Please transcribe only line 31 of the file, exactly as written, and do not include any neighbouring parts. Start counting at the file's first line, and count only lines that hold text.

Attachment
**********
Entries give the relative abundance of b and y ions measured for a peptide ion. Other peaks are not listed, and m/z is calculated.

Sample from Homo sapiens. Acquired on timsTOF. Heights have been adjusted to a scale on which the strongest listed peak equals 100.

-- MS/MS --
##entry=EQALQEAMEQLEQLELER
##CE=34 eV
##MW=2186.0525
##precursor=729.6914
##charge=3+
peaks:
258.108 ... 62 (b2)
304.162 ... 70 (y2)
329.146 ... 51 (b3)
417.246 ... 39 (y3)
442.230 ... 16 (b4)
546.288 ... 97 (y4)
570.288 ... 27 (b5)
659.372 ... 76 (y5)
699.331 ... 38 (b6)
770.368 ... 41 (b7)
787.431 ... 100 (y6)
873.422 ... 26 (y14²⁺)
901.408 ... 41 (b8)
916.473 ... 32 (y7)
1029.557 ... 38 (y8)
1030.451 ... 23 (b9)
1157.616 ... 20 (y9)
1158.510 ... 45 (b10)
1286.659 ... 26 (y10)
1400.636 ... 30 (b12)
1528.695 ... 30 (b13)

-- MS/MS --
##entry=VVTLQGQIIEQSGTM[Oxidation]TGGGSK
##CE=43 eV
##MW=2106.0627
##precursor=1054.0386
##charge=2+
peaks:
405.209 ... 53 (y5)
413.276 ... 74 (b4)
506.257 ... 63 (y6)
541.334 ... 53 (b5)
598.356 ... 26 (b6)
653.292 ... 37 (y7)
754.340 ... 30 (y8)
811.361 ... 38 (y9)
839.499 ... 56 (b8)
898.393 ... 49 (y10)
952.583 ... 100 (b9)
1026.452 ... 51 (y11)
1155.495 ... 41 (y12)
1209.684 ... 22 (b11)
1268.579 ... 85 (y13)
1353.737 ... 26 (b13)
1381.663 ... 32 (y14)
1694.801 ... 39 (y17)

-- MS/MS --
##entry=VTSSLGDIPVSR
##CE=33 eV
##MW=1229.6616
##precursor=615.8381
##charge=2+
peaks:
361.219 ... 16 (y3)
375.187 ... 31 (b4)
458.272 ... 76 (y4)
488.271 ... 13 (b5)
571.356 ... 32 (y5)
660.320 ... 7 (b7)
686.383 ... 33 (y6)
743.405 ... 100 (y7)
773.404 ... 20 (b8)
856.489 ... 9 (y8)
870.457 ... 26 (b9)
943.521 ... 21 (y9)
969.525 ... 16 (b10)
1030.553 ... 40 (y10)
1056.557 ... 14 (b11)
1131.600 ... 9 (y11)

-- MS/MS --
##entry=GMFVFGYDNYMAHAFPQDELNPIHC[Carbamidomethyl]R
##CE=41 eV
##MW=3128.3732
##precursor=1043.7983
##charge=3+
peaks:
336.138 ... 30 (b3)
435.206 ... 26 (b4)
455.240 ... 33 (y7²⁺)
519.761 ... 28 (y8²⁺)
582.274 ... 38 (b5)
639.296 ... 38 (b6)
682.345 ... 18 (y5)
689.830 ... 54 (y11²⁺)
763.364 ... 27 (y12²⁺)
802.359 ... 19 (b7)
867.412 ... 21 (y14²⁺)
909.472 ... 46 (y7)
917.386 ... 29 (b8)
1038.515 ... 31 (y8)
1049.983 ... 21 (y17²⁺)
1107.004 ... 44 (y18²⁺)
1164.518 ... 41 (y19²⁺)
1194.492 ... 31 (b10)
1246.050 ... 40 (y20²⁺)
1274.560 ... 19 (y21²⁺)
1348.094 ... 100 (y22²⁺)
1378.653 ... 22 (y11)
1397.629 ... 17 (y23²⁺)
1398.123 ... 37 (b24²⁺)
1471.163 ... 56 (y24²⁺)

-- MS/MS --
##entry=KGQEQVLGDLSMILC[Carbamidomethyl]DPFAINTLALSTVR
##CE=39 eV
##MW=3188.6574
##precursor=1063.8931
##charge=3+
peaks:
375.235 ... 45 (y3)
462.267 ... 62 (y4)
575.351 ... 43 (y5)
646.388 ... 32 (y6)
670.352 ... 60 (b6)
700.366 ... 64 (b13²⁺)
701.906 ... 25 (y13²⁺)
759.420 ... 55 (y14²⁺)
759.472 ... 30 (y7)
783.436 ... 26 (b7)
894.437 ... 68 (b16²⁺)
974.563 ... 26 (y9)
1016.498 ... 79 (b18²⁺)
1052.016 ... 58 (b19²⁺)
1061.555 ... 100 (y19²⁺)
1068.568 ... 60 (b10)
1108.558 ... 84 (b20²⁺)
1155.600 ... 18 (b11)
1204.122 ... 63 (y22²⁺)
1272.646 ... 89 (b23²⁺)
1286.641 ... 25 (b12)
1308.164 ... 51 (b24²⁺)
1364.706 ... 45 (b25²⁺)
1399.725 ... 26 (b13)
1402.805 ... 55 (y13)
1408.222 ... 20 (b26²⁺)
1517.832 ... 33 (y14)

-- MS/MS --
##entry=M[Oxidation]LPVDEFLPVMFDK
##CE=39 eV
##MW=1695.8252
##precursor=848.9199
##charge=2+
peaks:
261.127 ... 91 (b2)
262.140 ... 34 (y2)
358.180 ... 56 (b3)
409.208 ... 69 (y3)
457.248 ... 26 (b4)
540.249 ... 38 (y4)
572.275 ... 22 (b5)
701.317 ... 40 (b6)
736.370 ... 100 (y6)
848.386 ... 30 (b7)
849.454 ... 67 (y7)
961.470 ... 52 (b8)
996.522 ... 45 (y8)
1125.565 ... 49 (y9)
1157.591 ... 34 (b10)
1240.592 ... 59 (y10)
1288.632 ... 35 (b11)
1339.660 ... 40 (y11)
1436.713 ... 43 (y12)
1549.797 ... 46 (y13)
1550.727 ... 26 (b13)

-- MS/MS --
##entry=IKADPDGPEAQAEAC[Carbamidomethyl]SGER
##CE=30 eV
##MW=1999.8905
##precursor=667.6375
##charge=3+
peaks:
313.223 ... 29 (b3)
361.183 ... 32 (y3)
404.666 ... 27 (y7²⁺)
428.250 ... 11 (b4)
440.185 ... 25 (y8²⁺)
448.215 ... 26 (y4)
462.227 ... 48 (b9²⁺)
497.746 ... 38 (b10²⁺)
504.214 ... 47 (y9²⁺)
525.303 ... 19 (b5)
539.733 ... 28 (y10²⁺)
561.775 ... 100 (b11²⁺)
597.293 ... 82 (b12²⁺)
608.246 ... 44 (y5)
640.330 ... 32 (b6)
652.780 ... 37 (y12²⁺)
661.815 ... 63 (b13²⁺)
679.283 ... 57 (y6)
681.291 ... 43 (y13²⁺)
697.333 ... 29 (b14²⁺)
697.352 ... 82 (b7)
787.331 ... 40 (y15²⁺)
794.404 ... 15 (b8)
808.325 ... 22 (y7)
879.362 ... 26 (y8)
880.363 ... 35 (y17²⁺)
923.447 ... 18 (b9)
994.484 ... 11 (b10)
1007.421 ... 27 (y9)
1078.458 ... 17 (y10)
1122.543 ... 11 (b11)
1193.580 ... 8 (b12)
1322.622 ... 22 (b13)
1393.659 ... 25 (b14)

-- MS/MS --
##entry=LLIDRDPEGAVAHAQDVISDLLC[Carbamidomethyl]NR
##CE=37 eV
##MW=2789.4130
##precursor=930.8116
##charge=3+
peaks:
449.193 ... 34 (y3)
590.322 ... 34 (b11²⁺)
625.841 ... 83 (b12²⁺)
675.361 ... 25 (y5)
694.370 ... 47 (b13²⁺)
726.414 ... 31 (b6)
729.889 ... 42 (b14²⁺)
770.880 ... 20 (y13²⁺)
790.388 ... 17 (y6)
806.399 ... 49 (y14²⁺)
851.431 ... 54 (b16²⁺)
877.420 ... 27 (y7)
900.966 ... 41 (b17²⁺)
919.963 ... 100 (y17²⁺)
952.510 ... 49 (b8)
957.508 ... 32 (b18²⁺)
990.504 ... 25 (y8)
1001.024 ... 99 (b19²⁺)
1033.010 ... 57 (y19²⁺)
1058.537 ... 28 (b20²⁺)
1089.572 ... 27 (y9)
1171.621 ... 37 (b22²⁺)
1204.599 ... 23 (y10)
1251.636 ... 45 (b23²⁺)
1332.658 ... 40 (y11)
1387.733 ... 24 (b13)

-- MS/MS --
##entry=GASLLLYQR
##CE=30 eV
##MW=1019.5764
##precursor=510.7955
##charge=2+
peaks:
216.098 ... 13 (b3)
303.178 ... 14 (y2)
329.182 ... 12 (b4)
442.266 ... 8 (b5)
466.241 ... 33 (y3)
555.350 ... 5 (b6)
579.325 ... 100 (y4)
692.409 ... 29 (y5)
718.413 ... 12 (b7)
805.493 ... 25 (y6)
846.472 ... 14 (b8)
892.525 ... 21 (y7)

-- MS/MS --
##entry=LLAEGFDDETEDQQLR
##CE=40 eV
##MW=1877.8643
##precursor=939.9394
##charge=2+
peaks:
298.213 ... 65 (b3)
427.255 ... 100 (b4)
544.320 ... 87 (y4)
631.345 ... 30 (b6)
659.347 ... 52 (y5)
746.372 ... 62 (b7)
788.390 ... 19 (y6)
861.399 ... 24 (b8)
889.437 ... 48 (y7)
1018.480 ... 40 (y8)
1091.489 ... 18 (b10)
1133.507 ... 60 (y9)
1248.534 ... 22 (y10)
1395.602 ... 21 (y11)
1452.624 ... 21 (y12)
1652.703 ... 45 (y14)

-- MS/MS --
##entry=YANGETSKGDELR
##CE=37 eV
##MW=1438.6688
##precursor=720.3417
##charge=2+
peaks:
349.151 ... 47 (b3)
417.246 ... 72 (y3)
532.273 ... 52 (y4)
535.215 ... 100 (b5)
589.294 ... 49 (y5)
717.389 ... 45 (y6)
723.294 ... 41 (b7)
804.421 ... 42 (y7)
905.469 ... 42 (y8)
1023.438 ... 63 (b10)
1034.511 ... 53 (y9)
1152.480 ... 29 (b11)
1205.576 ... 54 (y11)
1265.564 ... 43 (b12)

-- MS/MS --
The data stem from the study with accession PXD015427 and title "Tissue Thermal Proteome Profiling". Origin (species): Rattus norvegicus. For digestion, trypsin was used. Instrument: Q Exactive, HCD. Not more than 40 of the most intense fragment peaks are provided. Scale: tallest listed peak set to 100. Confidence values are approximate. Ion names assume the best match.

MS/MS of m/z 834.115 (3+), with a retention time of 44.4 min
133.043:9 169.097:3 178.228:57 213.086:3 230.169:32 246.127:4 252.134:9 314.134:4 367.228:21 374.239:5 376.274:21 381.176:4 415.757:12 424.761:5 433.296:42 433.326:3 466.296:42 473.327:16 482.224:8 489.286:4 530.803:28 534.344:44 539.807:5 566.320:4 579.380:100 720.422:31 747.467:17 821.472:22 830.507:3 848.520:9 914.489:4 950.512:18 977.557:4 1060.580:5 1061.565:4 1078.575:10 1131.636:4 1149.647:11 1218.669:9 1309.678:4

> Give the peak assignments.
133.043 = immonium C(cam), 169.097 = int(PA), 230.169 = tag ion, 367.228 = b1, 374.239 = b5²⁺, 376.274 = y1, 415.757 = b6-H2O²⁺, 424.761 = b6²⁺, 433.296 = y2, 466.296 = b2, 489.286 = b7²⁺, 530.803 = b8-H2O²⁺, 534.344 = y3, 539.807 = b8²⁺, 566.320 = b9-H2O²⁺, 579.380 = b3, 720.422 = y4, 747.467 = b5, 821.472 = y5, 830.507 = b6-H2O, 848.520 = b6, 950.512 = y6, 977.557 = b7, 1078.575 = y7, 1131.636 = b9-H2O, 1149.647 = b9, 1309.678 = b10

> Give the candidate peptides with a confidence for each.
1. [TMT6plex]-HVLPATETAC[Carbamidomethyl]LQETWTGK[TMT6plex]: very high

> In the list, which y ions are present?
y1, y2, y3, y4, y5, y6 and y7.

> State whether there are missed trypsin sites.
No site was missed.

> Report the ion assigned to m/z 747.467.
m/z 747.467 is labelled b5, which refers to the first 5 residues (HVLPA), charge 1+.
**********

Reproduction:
-- MS/MS --